Patch offers new option for early Parkinson's

June 4, 2007

FDA has approved Neupro patch designed to treat symptoms of early Parkinson's disease. Consistent and continuous drug delivery over a 24-hour period may prove to be an advantage of this patch.

"Rotigotine is a nonergoline D3/ D2/D1 dopamine receptor agonist," said Jacci Bainbridge, Pharm.D., associate professor of clinical pharmacy at the University of Colorado at Denver and Health Sciences Center. "It has demonstrated α-2 antagonistic properties, which modulate dopamine neurotransmission in the brain, and 5-HT1A agonistic activity that may provide some antianxiety effect-similar to buspirone activity."

According to the manufacturer, the efficacy of rotigotine was demonstrated in three randomized, controlled studies in 1,154 patients with early-stage PD. The patients were not receiving concomitant dopamine agonist therapy and were either l-dopa (levodopa)-naive or off l-dopa for at least 28 days prior to baseline testing, and were never taking l-dopa for more than six months. Study patients also taking selegiline, anticholinergics, or amantadine must have been on a stable dose for at least 28 days prior to study initiation.

What's different about this product, according to Bainbridge, is its potential to improve adherence to therapy because of its unique delivery and once-a-day dosing. "Rotigotine has a low oral bioavailability so a transdermal patch is useful since it bypasses first-pass metabolism," she explained. The transdermal system will also provide more consistent serum levels of rotigotine, which should, in theory, help alleviate the nausea and dyskinesias that are associated with high peaks, along with tremor and rigidity associated with low serum troughs, she said. "Commonly this is seen with pulsatile stimulation of dopamine receptors and as a result of short-acting dopamine agonists given orally."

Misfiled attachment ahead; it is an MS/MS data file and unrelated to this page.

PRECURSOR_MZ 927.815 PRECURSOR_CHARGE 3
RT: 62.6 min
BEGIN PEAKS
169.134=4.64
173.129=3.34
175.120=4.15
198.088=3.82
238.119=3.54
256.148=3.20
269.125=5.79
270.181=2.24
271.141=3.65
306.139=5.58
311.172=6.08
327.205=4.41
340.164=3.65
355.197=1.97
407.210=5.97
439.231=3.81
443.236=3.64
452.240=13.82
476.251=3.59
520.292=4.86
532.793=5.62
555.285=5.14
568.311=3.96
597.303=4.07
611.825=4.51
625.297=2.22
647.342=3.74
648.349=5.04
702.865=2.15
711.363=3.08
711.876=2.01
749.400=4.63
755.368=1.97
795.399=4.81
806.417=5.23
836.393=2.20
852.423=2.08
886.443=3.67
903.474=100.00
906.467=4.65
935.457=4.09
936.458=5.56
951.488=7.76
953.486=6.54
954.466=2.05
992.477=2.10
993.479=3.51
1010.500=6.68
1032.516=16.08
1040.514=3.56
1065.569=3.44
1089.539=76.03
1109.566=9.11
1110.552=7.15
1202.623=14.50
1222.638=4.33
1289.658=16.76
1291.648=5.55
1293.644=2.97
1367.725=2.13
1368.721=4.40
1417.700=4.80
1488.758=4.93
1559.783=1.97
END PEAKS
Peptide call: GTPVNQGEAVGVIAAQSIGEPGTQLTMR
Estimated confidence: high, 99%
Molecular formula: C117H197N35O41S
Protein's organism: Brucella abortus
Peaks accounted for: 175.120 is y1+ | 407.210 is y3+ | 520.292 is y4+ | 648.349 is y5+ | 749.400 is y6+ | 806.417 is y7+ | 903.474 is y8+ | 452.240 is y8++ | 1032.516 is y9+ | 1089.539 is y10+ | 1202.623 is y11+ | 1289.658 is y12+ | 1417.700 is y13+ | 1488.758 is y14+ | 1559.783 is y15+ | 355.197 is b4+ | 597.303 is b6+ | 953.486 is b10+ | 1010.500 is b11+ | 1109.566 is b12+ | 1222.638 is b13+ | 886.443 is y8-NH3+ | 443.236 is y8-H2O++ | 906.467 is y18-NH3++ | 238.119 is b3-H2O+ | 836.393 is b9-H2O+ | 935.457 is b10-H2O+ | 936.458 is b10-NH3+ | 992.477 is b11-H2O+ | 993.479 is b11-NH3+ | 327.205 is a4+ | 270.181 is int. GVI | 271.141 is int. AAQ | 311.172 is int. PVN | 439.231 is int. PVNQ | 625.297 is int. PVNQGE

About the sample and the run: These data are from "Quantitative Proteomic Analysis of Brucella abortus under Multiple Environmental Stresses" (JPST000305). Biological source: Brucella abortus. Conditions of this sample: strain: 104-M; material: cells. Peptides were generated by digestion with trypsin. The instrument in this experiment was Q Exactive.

Therapy with rotigotine should begin with the 2 mg/24 hours strength and, based on the individual patient's clinical response, the dosage may be increased weekly by 2 mg/24 hours if necessary and well tolerated. The lowest effective dose in clinical trials was 4 mg/24 hours and dosages above 6 mg/24 hours did not show any additional therapeutic effect, according to the manufacturer. Dosages above 6 mg/24 hours were also associated with an increased incidence of adverse reactions.

"By using the patch delivery system, the risk of augmentation and rebound effects may be decreased" as compared with orally available alternatives, Bainbridge noted. In addition, she explained, the unique delivery system may help benefit some patients who have difficulty swallowing oral drugs. "The transdermal route will also bypass problems associated with gastrointestinal motility and gastric emptying," she said.

In clinical trials, adverse events occurring in 5% or more of patients included nausea, vomiting, headache, dizziness, somnolence, insomnia, extremity edema, fatigue, constipation, and back pain. Many side effects appeared to be dose-related, with the highest incidence occurring with the 6 mg/24 hours system.

No dosage adjustment is necessary for patients with moderate hepatic impairment or mild to severe impairment of renal function.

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